In addition to water management projects, cities in the Midwest identified energy efficiency and renewable energy projects. The City of South Bend, IN is exploring opportunities for financing outdoor lighting conversion to more efficient LEDs.
“The City owns 3,000+ streetlights and outdoor lights. The City recently completed an inventory of city-owned outdoor lights and is currently preparing a plan to convert these streetlights to efficient LED technology. The City may finance this through an energy savings performance contract or an equipment lease.”City of South Bend, IN
With the U.S. rejoining the Paris Agreement and setting a goal of 100% carbon pollution-free electricity by 2035, renewable energy generation to power our cities will be a significant part of reaching this goal. Already, 98 U.S. cities have renewable energy targets, including the City of Ann Arbor, MI which has a 100% renewable energy by 2035 target for all municipal operations.
19 cities in the Northeast across Massachusetts, New Jersey, New York, Pennsylvania, Rhode Island and Vermont disclosed 50 projects that are worth at least US$581 million. Of the disclosed projects, 46% were related to buildings, energy efficiency and retrofitting projects, many of which were designed to enhance community resilience.
“As a part of the City's efforts to make it more resilient and prepared for disasters, we are planning to install emergency generators at critical facilities which would serve as Emergency Operations Centers in times of crisis/disasters. These facilities include a Fire Station, Medford City Hall and Medford High School.”City of Medford, MA
The City of Providence, RI has proposed a retrofit project that would cost US$813,000, which could serve as a resilience hub for the community.
“The City is seeking to retrofit its Davey Lopes Recreational Center into a Zero Energy-Ready Building (ZEB). The site, situated in one of the City's most disadvantaged neighborhoods, could potentially serve as a community resiliency hub, providing a safe haven during severe storms or heat events.”City of Providence, RI
As part of its Climate Action Plan, the Town of Princeton, NJ is looking to implement microgrids with renewable energy at its critical facilities, including the police station, fire department and sewage treatment facility. The U.S. Department of Energy’s New York-New Jersey Combined Heat and Power Technical Assistance Partnership has assessed the microgrid potential of critical sites.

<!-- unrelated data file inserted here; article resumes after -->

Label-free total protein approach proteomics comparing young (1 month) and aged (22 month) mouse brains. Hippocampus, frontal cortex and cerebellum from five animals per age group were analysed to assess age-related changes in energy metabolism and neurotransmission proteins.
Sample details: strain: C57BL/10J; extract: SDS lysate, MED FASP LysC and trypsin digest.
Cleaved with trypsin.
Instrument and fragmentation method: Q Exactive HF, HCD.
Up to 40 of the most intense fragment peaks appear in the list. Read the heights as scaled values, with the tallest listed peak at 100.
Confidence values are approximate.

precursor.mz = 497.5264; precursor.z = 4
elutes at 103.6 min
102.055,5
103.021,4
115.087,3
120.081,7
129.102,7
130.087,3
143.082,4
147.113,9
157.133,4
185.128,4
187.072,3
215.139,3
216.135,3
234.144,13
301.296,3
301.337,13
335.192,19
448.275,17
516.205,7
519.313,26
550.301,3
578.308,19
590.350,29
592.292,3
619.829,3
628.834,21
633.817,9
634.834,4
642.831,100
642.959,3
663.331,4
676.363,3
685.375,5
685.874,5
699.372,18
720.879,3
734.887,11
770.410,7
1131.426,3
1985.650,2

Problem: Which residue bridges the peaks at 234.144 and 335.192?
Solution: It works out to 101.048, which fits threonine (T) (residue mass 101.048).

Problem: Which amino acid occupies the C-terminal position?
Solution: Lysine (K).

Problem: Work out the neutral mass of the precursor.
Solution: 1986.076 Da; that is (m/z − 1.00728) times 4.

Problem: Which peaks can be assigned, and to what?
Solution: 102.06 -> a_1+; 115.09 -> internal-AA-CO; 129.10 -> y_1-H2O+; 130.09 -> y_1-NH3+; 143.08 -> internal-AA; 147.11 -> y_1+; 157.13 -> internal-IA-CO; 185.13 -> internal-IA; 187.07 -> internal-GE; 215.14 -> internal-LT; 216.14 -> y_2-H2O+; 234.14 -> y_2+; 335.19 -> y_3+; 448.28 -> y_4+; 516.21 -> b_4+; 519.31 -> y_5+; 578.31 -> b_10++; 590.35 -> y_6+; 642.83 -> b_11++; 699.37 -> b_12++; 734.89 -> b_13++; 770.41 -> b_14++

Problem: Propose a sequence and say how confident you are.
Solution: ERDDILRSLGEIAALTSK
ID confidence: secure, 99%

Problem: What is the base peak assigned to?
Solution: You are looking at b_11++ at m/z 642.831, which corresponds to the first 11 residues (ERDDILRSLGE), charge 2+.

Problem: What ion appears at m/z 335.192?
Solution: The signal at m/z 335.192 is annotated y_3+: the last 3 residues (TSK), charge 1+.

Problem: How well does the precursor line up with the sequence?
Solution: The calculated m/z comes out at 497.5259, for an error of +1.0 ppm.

25 cities in the South across Florida, Georgia, Kentucky, Louisiana, Maryland, Mississippi, North Carolina, Tennessee, Texas and Virginia disclosed 88 projects that cost US$11 billion. Almost 20% of projects identified by cities in the South were transportation projects, including electric buses, bike lanes and EV (electric vehicle) charging infrastructure.
The City of Roanoke, VA is seeking US$1 million for EV chargers and CNG (compressed natural gas) infrastructure, while the City of Takoma Park, MD requires US$1 million for bike lanes, bike share stations and enhanced pedestrian safety.
The City of Memphis is pursuing a project that is part of the Mid-South Regional Greenprint, which will create a regional Green Infrastructure Network of parks, greenways and bike paths. According to the City, the Green Infrastructure Network will require both public and private investment, with an estimated US$70-140 million cost to the private sector.
In addition to transportation projects, cities in the South identified 18 projects related to buildings, energy efficiency and retrofits, with total costs over US$600 million. Projects include building net-zero facilities, retrofitting existing buildings and initiatives such as weatherization programs, PACE financing and the development of local green banks.